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InterStim Therapy

InterStim Therapy at a glance

  • InterStim Therapy, which treats overactive bladder, urinary incontinence, urinary retention and fecal incontinence, involves sending electrical pulses to the sacral nerves, located in the lower area of the spinal cord.
  • The sacral nerves affect bladder and bowel function.
  • Of the more than 350,000 patients treated by InterStim for bladder and bowel control therapy, 85 percent achieved success in the first year.
  • Before the InterStim device that generates the electrical pulses is surgically implanted, the patient will have a trial period to assure the therapy will reduce condition symptoms.

What is InterStim Therapy?

InterStim Therapy is a reversible therapy that uses an implantable device to send mild electrical pulses to stimulate the sacral nerves. Those nerves control the muscles of the pelvic floor, urinary and anal sphincters, lower urinary tract and colon. The sacral nerves are located just above the tailbone, near the spinal cord.

InterStim Therapy, also known as sacral nerve stimulation or sacral neuromodulation, was approved by the Food and Drug Administration in 1997 for the treatment of specific urinary conditions.

Urology Associates uses InterStim Therapy to treat the following conditions:

  • Urinary incontinence: the involuntary leaking of urine due to the loss of bladder control
  • Overactive bladder (OAB): the sudden urge to urinate that cannot be controlled
  • Urinary retention: the inability to empty the bladder; patients will often feel full but cannot urinate or only release a small amount of urine
  • Fecal incontinence: the inability to control bowel movements causing stool to leak unexpectedly from the rectum.

InterStim Therapy is available for patients, most often women, who have not had success with more conservative options like Kegels, pessaries and physical therapy. InterStim is not intended for patients with stress incontinence, urinary blockage, pregnant women, patients with a pacemaker or diabetic patients.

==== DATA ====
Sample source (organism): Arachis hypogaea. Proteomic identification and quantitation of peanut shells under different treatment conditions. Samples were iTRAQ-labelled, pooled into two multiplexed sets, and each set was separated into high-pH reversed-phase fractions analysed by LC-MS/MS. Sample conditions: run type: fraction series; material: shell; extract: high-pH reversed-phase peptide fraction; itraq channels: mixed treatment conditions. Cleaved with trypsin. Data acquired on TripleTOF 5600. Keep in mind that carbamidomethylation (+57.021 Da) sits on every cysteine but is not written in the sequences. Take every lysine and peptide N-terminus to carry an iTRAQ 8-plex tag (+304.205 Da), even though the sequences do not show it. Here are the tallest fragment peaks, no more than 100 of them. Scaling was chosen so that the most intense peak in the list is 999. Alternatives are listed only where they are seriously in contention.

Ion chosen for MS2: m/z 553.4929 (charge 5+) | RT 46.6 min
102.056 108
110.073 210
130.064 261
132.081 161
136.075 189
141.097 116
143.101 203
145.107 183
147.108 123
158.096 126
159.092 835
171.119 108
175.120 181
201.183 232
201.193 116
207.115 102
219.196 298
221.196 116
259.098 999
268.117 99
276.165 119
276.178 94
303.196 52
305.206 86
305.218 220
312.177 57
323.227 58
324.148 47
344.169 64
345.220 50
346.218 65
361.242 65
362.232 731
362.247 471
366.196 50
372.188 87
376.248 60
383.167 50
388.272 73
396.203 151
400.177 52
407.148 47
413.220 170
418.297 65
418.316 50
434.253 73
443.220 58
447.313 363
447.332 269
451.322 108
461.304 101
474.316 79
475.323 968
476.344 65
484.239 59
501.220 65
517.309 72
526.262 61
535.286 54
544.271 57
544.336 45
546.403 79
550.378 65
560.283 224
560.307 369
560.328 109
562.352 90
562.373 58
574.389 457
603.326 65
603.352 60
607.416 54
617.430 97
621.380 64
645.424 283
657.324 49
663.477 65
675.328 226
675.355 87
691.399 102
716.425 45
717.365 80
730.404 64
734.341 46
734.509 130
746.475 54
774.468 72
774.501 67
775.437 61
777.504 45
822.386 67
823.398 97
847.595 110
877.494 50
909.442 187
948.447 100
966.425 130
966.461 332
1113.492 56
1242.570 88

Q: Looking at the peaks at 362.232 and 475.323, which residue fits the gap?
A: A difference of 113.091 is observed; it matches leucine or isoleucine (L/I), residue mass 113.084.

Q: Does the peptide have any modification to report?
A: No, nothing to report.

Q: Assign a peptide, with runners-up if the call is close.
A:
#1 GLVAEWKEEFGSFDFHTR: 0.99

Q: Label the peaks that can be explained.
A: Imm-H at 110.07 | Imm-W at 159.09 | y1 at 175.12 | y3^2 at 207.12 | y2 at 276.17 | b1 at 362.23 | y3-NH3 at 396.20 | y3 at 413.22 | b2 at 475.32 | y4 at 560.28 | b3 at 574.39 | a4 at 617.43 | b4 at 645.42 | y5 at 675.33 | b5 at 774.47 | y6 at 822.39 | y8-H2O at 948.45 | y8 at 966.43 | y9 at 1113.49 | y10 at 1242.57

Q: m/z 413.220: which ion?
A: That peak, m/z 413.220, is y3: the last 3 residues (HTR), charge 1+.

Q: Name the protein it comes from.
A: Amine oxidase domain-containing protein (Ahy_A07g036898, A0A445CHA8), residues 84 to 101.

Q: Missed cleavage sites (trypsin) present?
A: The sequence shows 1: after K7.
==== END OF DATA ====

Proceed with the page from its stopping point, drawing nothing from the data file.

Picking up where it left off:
More than 350,000 patients have been treated by this minimally invasive bladder and bowel control therapy. Of those treated, 85 percent achieved success in the first year. That is a three times greater improvement in quality of life compared with medications, according to Medtronic, the developer of InsterStim Therapy.

Schedule an appointment to see if InterStim Therapy is a treatment option right for your symptoms 

Inserting the InterStim Therapy device

Since nerve stimulation is not an answer for everyone, there is a test trial period before the InterStim device is implanted. Doctors perform the test phase procedure in an operating room or a medical office. The doctor will numb a small area and insert a thin, flexible needle near the tailbone. This needle will be attached to a wire placed near the sacral nerves.

A small amount of electrical stimulation will test the patient’s sensation to find the best placement. A person can expect to feel a comfortable vibration, pulsing or tingling in the area of the vagina or rectum.

Once the doctor has located the optimal location, the temporary testing wire will be secured and attached to an external battery, which can be placed on the patient’s belt. The patient will have a remote to adjust the level of stimulation. This allows each patient to tailor the device to meet his or her needs.

The testing period will take between 3-7 days. During this time the doctor will ask the patient to complete a bladder diary to track daily urinary habits.

If there is improvement in the urinary or fecal symptoms, the second stage of the procedure will be performed to implant the permanent battery in the upper part of the buttock. The battery is similar to a heart pacemaker.

With both procedures, the patient will be able to go home the same day, but will need a driver.

After both procedures the patient should limit activities for 7-10 days. This will allow for the placement of the device to settle, reducing risks. Activities to avoid include:

  • Twisting at the waist
  • Lifting more than 20 pounds
  • Bending from the waist to pick something up; bend from the knees instead
  • Reaching high above the head
  • Scrubbing floors or vacuuming
  • Aerobics or back exercises.

A patient is allowed to do normal walking and go up and down stairs after the procedure. Two weeks after the device is implanted a post-op appointment will check to see that the surgery was successful.